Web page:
Cable testing for shrinkage is designed to check if the insulation material will shrink back whilst in service - any shrinkage could be dangerous, exposing live conductors and possibly cause electric shock or short circuit.

Shrinkage can be caused by the applied polymer material trying to recover from stresses inherent in the manufacturing process or caused during subsequent handling.

The test for shrinkage of cable insulation is specified in the standard BS EN 60811-502 which provides the accredited test methods for testing non-metallic materials of all types of cables. The test methods are intended to be referenced in standards for cable construction and for cable materials.

There are two key pieces of equipment used for testing insulation shrinkage in cables - an air oven which is electrically heated and controlled, and a measuring device capable of measuring to within a tolerance of 0.5mm.

A prepared test length of L+/-5mm is marked in the middle of each sample of insulated conductor; each test piece is then prepared by cutting and removing the insulation from both ends of each sample up to positions between 2mm and 5mm away from the marks. The cable is then placed in the air oven, supported horizontally, at temperatures and for time periods defined for that insulation material type in the relevant standard. After the appropriate air oven exposure and being allowed to cool in air to room temperature, the percentage shrinkage of insulation is measured and results are compared against allowable tolerances. It should be noted that the ambient room temperature within the cable facility is controlled and regulated in accordance with the ISO 17025 cable testing laboratory requirements.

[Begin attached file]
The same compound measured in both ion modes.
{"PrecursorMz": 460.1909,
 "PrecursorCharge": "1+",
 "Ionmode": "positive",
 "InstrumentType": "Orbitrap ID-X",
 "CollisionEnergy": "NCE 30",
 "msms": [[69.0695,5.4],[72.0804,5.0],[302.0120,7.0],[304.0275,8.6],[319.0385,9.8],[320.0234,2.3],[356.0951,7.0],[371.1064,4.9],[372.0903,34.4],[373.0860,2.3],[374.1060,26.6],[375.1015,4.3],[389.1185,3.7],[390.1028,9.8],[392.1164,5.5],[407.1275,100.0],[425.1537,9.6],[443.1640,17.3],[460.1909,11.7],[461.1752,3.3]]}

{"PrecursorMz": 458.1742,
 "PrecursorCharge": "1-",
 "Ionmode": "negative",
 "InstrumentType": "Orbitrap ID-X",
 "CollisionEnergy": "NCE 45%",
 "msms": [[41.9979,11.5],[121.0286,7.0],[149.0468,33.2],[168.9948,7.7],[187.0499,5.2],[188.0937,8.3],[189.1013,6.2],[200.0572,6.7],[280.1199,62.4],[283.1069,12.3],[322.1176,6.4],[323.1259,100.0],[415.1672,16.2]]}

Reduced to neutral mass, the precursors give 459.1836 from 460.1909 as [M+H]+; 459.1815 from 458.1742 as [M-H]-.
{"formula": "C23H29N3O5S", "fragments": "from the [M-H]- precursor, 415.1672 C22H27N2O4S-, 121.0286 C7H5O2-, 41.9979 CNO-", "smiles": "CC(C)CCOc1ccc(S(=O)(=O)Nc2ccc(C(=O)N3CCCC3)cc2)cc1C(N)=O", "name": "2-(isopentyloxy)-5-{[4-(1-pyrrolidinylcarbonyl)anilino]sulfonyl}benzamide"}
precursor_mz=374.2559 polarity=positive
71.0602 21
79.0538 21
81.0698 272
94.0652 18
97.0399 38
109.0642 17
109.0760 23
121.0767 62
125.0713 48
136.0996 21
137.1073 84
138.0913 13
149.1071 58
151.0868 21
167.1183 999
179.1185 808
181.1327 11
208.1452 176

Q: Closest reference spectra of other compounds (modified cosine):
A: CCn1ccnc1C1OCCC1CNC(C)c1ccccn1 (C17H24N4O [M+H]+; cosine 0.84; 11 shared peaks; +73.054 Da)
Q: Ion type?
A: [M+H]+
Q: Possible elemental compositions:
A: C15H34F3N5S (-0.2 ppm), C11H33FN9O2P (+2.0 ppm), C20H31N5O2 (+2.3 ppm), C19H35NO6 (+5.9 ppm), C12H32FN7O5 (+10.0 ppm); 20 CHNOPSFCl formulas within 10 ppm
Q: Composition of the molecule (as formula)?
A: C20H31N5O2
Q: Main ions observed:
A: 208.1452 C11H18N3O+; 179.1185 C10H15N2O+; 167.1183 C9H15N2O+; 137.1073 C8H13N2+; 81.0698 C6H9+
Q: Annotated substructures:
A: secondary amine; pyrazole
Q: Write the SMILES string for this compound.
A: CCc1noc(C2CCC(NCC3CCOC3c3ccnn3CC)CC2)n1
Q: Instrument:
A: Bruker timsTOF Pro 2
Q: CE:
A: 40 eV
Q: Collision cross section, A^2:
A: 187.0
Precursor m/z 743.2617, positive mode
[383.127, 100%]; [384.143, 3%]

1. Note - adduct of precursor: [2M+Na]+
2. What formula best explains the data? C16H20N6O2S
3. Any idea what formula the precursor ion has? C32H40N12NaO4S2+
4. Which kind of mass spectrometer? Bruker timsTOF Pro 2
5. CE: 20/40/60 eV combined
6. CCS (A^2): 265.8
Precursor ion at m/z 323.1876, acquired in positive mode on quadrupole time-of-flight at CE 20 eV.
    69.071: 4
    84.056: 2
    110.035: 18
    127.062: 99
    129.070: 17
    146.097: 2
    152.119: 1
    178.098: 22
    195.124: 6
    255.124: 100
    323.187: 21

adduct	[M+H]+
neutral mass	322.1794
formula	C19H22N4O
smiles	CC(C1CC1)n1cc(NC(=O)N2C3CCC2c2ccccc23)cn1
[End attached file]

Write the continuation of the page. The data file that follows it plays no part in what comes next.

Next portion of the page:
The duration of the test for cable insulation shrinkage can differs between materials as they may have different requirements for temperature and time, for example cross-linked polyethylene is tested at 130°C for 1 hour.